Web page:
Michael Filloon: Are North Dakota's Oil Taxes Too High?

North Dakota oil production taxes have seen significant debate recently.  It wasn’t the tax rate in general, but the tax trigger, which afforded oil producers a 45% tax break.  This trigger was recently replaced by a much less complicated system that varies only 2% depending on oil prices.

Although the trigger was removed, it is still in effect for 2015, so it is possible we could still see oil producers get a $1 billion tax break.  The chances have declined significantly.  The rise in the Euro has weakened the dollar and allowed for crude price inflation.  This is great for the state, and we hope the average price for WTI (West Texas Intermediate) remains above $55.09/bbl in May.  The truth is, currency and commodity speculators should be thanked.  When both the Euro and WTI bottomed we saw significant short covering.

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Although this is a complex process, the essence is speculators had to buy oil and Euros because they were losing money when both started heading higher.  By buying, it offsets losses incurred when prices increase.  This caused the big move as little has changed for oil, and we may be in a long term low price environment for Bakken crude.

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The main issue with speculators is their manipulation of the market.  Although we usually hear about how speculators move markets lower, it can be more dangerous when prices are pushed higher.  An investor could think the oil markets are in good condition because oil prices have recovered and buy high risk investments.  Short term speculators pull large positions, and the everyday investor watches his or her investment decrease significantly in value.

An investor could have the right investment thesis, and still get washed out by dollars pushing the market around.  I’m not saying this to scare anyone, but when the world produces too much oil, it usually takes longer for prices to recover.  The Bakken is fine, but will have to adjust in the short term.  Usually, oil prices decrease because of decreased demand.  Low prices naturally spur demand through lower fuel costs. When consumers pay less at the pump, they have more disposable income.  This is then spent on consumer discretionary items as well as staple and more gasoline.

By increasing the amount of money in everyone’s pockets, economies can recover and demand picks up.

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In this case, we have too much supply.  This means every time we see an uptick in demand, operators will increase production and push the price of oil back down.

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It is anyone’s guess where oil prices will head from here, and each price recovery is very different.  Most analysts believe this recovery will be more like 1986 or 2000-2001.  It is possible this could be even slower, as we have never went from a tight supply market to a significant oversupply.

Hopefully we will see OPEC and non-OPEC producers find a common ground, but this is a difficult proposition.  OPEC will continue to fight to add customers and protect its current market share.  Production is also increasing quickly, as countries like Saudi Arabia and Iraq will produce more oil to increase revenues.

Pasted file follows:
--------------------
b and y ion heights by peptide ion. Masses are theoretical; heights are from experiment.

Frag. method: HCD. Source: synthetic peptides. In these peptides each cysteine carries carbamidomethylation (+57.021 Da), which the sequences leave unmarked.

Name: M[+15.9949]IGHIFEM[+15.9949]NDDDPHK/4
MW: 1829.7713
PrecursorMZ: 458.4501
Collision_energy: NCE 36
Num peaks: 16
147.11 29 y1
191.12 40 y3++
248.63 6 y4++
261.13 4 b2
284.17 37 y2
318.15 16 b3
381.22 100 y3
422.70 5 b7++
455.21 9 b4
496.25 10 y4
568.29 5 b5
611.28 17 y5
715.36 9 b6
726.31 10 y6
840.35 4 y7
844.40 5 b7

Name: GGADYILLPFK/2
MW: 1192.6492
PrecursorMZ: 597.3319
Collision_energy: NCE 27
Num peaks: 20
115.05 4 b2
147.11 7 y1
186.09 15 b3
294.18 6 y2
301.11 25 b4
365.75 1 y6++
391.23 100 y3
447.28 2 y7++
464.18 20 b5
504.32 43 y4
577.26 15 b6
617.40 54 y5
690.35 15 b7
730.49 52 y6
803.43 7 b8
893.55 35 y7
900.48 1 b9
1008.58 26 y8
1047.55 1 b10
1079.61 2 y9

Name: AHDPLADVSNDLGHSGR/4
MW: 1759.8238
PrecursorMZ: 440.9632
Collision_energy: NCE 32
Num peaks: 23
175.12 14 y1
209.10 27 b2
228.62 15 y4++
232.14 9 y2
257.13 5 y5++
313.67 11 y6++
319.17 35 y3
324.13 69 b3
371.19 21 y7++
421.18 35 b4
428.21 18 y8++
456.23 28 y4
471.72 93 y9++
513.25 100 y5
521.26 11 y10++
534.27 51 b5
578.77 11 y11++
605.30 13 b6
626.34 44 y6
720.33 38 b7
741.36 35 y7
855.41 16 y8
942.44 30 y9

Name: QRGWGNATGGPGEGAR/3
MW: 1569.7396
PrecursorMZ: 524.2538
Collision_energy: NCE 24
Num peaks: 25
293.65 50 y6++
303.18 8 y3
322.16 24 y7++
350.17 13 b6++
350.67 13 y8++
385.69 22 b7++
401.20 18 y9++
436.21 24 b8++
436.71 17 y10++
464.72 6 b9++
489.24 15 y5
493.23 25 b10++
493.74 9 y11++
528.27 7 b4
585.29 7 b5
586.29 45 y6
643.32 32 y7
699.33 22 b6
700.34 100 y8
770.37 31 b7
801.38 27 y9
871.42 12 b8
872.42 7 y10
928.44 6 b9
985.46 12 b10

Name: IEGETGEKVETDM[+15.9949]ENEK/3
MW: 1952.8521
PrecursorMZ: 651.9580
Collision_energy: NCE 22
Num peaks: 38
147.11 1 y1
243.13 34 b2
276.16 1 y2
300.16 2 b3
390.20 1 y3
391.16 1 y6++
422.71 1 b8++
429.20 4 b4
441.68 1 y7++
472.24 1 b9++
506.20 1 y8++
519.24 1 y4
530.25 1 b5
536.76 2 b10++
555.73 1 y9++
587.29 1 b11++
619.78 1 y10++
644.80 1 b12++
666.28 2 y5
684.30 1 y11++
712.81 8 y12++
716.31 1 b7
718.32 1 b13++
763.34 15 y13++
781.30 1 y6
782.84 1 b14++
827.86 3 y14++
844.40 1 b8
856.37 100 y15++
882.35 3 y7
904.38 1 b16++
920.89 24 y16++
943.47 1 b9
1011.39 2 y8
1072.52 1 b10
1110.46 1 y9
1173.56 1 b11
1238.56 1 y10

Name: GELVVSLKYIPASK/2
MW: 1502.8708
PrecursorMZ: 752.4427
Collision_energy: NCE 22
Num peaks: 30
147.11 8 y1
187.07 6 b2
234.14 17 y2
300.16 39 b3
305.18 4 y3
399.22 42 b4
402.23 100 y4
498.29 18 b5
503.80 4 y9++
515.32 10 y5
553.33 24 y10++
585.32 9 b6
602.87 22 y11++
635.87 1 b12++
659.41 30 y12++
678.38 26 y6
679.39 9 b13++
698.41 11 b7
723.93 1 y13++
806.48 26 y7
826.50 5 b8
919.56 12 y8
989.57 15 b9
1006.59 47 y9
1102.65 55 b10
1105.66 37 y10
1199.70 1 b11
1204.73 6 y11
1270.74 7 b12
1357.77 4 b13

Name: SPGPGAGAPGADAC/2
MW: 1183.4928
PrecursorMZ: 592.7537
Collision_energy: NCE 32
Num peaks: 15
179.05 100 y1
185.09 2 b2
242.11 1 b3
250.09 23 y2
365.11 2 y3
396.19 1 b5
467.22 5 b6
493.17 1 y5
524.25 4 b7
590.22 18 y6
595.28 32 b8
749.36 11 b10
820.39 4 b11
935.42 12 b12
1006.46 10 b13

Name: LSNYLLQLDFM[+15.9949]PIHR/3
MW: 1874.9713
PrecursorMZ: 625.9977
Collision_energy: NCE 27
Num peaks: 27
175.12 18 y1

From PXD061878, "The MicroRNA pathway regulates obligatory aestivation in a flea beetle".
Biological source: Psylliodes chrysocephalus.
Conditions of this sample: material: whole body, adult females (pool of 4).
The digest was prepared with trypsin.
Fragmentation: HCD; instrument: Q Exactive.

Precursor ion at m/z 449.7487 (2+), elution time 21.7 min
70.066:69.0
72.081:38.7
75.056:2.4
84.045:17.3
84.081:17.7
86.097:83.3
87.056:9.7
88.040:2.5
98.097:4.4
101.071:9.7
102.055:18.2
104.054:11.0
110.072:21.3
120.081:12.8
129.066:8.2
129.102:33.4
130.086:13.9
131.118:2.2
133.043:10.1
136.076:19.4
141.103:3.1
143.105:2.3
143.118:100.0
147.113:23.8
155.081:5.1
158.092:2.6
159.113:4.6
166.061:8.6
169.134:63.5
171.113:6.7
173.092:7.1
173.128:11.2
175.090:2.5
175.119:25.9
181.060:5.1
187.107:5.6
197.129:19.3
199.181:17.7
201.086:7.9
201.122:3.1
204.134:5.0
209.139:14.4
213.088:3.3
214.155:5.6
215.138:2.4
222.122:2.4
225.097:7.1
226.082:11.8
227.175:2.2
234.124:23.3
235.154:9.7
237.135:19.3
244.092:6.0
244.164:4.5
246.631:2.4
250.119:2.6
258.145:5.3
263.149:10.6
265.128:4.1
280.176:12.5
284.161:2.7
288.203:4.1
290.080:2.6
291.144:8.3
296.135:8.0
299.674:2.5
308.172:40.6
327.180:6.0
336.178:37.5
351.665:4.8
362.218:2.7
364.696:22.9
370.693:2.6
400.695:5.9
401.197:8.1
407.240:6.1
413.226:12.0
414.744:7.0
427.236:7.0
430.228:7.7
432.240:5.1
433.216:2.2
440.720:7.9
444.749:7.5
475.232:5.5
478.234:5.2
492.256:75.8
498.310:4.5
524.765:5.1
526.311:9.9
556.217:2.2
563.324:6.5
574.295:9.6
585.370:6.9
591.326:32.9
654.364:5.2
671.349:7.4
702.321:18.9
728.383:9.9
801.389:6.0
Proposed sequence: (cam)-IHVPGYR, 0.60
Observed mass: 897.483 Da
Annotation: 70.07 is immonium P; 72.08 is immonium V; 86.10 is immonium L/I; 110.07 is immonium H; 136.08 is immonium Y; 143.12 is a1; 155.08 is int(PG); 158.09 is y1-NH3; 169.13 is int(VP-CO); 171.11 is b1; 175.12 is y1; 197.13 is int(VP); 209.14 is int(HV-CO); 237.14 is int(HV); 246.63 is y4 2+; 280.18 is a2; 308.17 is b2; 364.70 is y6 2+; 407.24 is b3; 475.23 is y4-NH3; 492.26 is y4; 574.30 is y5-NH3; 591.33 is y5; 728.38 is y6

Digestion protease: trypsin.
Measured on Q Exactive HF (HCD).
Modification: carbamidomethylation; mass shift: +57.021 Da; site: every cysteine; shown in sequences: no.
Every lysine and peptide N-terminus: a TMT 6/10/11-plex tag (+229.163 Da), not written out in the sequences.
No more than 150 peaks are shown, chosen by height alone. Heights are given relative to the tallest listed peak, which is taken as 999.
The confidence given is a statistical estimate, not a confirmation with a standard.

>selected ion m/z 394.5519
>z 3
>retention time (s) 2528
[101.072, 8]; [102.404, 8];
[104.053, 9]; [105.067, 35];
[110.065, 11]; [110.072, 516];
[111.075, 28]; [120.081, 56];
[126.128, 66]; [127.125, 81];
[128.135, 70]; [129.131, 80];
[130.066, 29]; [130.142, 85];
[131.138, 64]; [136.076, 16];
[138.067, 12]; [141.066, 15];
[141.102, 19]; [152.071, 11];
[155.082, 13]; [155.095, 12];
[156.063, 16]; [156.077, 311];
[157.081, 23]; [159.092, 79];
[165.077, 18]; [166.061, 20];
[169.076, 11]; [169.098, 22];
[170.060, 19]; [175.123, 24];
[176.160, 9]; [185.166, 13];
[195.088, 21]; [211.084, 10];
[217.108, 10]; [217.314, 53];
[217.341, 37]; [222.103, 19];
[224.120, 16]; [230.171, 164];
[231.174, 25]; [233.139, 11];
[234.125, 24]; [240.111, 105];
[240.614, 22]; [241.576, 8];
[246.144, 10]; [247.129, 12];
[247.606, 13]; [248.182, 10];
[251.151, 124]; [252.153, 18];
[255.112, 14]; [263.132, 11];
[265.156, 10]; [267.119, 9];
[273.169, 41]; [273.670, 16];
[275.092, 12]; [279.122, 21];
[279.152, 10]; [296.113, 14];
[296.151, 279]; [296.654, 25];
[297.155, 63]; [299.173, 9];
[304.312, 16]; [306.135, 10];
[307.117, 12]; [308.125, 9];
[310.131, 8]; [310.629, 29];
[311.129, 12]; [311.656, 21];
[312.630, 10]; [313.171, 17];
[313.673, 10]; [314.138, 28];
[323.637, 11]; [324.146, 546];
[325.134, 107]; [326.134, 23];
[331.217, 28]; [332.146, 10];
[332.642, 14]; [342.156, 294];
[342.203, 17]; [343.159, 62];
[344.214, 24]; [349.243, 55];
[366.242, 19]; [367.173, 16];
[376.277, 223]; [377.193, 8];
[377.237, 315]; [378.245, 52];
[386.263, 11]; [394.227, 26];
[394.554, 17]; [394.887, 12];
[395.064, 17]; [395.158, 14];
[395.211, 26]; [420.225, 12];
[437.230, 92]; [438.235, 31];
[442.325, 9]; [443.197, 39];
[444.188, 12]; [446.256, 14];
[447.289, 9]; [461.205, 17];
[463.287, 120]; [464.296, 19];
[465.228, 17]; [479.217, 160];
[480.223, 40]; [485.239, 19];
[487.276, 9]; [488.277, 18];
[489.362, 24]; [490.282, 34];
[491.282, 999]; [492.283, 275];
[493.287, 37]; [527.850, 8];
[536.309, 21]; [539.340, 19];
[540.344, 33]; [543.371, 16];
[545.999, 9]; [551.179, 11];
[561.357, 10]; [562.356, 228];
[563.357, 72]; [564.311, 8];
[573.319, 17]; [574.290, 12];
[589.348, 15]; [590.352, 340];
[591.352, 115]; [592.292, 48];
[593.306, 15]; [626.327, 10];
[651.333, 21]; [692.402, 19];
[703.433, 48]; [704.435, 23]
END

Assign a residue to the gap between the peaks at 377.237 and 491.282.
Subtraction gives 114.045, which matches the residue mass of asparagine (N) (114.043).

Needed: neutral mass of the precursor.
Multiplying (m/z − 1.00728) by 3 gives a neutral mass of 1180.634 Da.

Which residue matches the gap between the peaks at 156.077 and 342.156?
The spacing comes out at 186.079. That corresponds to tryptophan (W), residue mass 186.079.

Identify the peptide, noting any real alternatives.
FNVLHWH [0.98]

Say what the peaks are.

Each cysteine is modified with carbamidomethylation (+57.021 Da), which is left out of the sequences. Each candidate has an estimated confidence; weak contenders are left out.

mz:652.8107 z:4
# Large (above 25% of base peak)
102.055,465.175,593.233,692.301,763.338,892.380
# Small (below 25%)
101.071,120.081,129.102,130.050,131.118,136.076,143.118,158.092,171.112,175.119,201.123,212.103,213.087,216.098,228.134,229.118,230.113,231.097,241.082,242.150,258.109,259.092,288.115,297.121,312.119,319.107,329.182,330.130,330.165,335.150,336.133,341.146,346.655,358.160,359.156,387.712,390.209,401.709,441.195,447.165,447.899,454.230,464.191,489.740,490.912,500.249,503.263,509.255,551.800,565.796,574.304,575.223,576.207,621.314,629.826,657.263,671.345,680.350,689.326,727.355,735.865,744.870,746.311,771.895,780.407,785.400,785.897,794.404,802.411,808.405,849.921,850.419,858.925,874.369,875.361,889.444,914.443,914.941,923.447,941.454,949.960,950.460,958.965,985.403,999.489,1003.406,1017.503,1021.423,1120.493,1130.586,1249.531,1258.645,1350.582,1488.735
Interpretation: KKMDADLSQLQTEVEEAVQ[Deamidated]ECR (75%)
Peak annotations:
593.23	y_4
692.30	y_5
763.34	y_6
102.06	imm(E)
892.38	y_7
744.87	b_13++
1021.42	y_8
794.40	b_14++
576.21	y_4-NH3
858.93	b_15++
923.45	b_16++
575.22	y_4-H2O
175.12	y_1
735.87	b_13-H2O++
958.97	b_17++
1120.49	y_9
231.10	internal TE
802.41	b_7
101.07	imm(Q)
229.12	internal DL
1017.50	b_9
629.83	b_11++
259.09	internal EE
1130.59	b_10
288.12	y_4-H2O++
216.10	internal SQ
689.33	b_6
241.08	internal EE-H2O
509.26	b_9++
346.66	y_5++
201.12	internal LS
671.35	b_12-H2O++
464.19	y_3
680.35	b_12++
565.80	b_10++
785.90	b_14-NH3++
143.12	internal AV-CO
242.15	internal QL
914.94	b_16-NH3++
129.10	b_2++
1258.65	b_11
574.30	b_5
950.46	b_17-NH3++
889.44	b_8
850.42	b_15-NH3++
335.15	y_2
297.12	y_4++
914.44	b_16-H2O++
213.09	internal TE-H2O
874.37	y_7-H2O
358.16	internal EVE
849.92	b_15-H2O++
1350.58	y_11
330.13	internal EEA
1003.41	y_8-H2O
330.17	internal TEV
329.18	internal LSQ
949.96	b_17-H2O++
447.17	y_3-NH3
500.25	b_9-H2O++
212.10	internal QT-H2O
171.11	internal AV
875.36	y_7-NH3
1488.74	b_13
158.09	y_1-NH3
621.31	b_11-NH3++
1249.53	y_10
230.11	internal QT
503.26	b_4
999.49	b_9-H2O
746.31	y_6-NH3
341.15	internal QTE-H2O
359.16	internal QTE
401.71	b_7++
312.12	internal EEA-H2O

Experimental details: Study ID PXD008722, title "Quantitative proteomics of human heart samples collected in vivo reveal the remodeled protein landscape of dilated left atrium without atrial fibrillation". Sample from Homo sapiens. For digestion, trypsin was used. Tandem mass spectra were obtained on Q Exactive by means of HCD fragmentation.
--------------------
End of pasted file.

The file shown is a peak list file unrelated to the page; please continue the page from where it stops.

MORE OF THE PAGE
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he current situation is tough, as oil inventories are at 80 year highs.  Total US storage is 93% full and we need a drawdown during driving season.  If not we may have trouble storing the addition oil in the fall.  The issue will be refinery downtime.  Refineries run at a lower throughput when it prepares to produce winter blends of fuel.  Because of this fewer crude barrels are refined or “cracked”, and could add to an already full storage.

Several things need to happen for this not to occur.  The first would be a pick-up in global demand for refined products.  This is possible but numbers have been poor from Europe, Japan or China.  All three areas are doing stimulus and/or QE (quantitative easing).  If these programs work, demand could improve but it may take time.  Another possible catalyst is a decrease in world production.  The problem is OPEC as production from Iraq and Saudi Arabia continues to increase.  Iran is an issue with approximately 28 million barrels of crude on ships ready to deliver if a nuclear deal is reached.

It is possible that OPEC thinks creating a global glut of crude will deter future development in non-OPEC nations.  This may not only affect the US, but other countries with higher production costs.  US production hasn’t been affected.  Last week production was 9.374 million barrels compared to 9.369 million barrels the week prior.  This is a 13.7% increase in production year over year.  Rig numbers are down, but 5000 locations (fraclog) have been drilled and not completed.  The rigs aren’t needed to increase production.

 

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Operators only need to add frac crews.  Plus operators are high-grading, or developing the best areas.  Each location produces more resource so half the wells are needed to maintain production levels.  Production may head lower, but this may not be significant enough to affect US inventories.  Gasoline and Distillate inventories are also headed higher.  The last variable is the Euro.  It is up significantly, as there are worries a rate hike won’t occur in 2015.

Although the Fed is not highly motivated to raise rates, it will still need to in the near future.  Most economists believe the hike will occur in September.  Since Europe’s QE program is just beginning, the combination of the two should be positive for the dollar.

These are all reasons most analysts (including Goldman Sacs) believe oil will pull back in the second or third quarter.  If this occurs, oil prices should find a floor and begin to trade up through year end.  The question is where oil prices are headed and why?  Quarterly earnings reports produced significant data on the subject.  Pioneer’s (PXD) Permian acreage in Texas has some of the lowest well costs in the country, and is planning to add 2 rigs in July.  Breakeven costs are just $40/bbl in the best areas, providing a Permian advantage.  Whiting (WLL), Continental (CLR), Occidental (OXY) and EOG Resources (EOG) all plan to add rigs at $70/bbl oil.